Entering the trades while in high school can set you up in multiple ways, says Nick Pringle.
Being a skilled tradesperson on Salt Spring Island has allowed Pringle to stay here, work on unique projects and now own his own company with a crew of six, and it all started in high school.
A fifth-generation Salt Spring Islander, Pringle went to work for Perry Booth and Lancer Contracting in 2014. School counsellors suggested he gain credits for that work through Camosun College.
“So I graduated first year of college prior to high school,” he laughed.
Pringle went on to get his Red Seal qualification in carpentry and incorporated his company in 2020.
Pringle has now brought on Finley Lesosky, a Grade 12 Gulf Islands Secondary School (GISS) student in the Trades, Awareness, Skills and Knowledge (TASK) program, who spends his Fridays on the job site. Lesosky has his sights set on getting his Red Seal in carpentry, but also wants to try out other trades to see if exposure to them changes his mind.
Grade 11 student Jahluca Grooms took the TASK program in Grade 10. This is when most students start the 20-week-long program, where they spend the semester building structures under 100 square feet in size and trying out electrical, welding, fabrication sheet metal, heavy duty mechanic and plumbing trades.
It starts with the very basics, said Maggie Allison, who manages career development and community initiatives with the district, with students building their own sawhorses, then doing a concrete pour and continuing to assemble the buildings. The rest of the trades are learned either in 18-wheeler trucks carrying mobile classrooms that come to Salt Spring or with students going over to Camosun to learn.
The program is run like a job site, Allison said. Students need to come on time, put their phones away and can’t be absent except in the case of “blood, bones, barf.” Now added to those three Bs is “C” for COVID-19 symptoms.
This rigorous approach sets students up for Fridays, which they spend on real job sites. By the end of the school year or towards the next one, students can then sign up as youth apprentices with local companies.
“What that does is springboard kids into Work In Trades, which is another [Industry Training Authority] program,” Allison said.
As apprentices, students gain on-the-job training while earning up to 16 credits towards their high school diploma, and log those hours towards their trades credentials.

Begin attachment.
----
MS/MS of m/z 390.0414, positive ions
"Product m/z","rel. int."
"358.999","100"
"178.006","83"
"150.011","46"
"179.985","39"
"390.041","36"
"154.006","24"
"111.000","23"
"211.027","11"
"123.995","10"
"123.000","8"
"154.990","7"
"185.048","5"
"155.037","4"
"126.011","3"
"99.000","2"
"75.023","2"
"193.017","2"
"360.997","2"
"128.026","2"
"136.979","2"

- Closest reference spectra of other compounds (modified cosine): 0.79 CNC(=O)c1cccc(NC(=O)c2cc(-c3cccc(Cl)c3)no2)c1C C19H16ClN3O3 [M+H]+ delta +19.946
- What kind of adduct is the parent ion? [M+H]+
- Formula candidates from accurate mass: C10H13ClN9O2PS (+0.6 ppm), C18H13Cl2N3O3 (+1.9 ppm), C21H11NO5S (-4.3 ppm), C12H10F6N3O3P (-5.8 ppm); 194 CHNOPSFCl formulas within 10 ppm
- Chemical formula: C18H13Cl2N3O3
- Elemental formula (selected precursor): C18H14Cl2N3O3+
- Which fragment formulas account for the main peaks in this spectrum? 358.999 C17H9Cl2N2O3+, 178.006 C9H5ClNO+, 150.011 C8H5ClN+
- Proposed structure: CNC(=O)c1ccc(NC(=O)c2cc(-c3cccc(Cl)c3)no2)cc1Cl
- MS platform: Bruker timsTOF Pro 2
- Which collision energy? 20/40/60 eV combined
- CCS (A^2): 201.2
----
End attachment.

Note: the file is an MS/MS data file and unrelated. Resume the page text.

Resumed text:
By the second semester of Grade 12, Allison said, students can take a first year in technical training in their chosen trade, tuition free, at Camosun or another college in a place where they have family members.
Grooms ended up doing his Friday work experience and spent the following summer working with Elevated Construction. He now wants to take woodwork and fine furniture courses at Camosun, which together with his carpentry and TASK experience will prepare him to set up a small business converting vans into tiny homes on wheels.
“It’s been a lot of work, but it’s been a lot of fun and a lot of laughs. The people who run the program are really nice,” Grooms said of his TASK experience.
“It’s really different. It’s a lot more physical work rather than mental work. We’re always outside, active rather than sitting inside and learning,” Lesosky said. “Both ways I get a lot of new information. I learn a lot.”
Participating in high school trades training also has benefits outside of work. Pringle gutted and renovated a home he bought on his own, while Grooms has done mechanical work on a car he bought this summer, as well as helping his mom with some electrical problems in her house.
For the past nine years TASK operated out of the poultry barn at the Farmers’ Institute, which meant instructors had to construct and then disassemble a warm classroom every year so it could be used for poultry. The program has now moved to a new home in the shop and grounds at Salt Spring Island Middle School (SIMS).